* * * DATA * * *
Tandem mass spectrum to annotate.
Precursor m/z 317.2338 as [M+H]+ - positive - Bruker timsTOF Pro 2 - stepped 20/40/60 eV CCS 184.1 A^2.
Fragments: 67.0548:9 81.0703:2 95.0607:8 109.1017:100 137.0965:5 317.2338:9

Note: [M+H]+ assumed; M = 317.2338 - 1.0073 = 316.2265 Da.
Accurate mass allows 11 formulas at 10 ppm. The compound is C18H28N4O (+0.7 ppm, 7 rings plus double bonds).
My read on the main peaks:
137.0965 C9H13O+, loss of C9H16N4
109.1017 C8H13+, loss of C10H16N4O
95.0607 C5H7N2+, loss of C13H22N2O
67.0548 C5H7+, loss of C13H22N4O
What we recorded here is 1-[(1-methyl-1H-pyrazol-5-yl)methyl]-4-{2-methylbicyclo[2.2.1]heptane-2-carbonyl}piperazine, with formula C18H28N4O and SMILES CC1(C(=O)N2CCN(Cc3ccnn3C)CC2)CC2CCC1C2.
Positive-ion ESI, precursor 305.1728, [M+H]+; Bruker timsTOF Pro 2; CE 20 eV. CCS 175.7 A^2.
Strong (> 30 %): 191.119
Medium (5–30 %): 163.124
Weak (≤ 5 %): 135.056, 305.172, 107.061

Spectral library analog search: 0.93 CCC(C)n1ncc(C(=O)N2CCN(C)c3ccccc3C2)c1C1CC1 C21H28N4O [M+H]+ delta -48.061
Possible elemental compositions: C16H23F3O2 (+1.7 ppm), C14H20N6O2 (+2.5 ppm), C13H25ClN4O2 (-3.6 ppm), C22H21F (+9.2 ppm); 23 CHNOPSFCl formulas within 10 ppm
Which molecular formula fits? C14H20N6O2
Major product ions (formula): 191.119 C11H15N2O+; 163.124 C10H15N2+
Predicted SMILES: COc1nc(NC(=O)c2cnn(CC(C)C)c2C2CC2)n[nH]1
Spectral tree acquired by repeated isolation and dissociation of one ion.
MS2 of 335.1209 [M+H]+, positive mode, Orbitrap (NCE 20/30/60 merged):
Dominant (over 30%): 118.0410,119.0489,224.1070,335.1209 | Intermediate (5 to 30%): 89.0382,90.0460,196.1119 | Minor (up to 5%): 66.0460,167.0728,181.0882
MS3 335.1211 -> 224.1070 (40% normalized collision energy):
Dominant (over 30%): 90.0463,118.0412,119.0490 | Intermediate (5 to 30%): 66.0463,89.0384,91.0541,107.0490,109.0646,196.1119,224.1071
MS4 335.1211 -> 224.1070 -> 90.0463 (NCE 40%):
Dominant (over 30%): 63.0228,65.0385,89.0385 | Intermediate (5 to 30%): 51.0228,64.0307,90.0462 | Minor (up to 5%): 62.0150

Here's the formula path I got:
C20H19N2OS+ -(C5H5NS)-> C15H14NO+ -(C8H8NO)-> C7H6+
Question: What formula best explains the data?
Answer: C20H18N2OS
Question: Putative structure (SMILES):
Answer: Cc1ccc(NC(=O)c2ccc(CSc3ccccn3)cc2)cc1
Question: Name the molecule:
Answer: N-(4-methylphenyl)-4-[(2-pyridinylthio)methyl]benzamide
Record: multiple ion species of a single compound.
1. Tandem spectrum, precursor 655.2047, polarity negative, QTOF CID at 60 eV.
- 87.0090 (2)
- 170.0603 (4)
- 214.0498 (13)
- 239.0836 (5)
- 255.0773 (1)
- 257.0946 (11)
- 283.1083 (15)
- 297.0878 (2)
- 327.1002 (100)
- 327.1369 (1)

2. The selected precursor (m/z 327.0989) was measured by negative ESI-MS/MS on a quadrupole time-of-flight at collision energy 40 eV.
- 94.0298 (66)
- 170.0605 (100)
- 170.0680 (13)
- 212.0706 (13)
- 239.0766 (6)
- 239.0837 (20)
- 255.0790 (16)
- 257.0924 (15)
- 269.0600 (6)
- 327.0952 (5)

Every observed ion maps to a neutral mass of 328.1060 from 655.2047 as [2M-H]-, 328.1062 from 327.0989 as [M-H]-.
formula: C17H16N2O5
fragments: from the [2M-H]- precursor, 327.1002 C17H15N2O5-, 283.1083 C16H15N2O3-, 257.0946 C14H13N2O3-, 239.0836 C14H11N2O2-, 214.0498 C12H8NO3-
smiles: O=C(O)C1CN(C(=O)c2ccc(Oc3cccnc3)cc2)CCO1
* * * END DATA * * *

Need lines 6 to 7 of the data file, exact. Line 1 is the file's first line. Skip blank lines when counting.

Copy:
My read on the main peaks:
137.0965 C9H13O+, loss of C9H16N4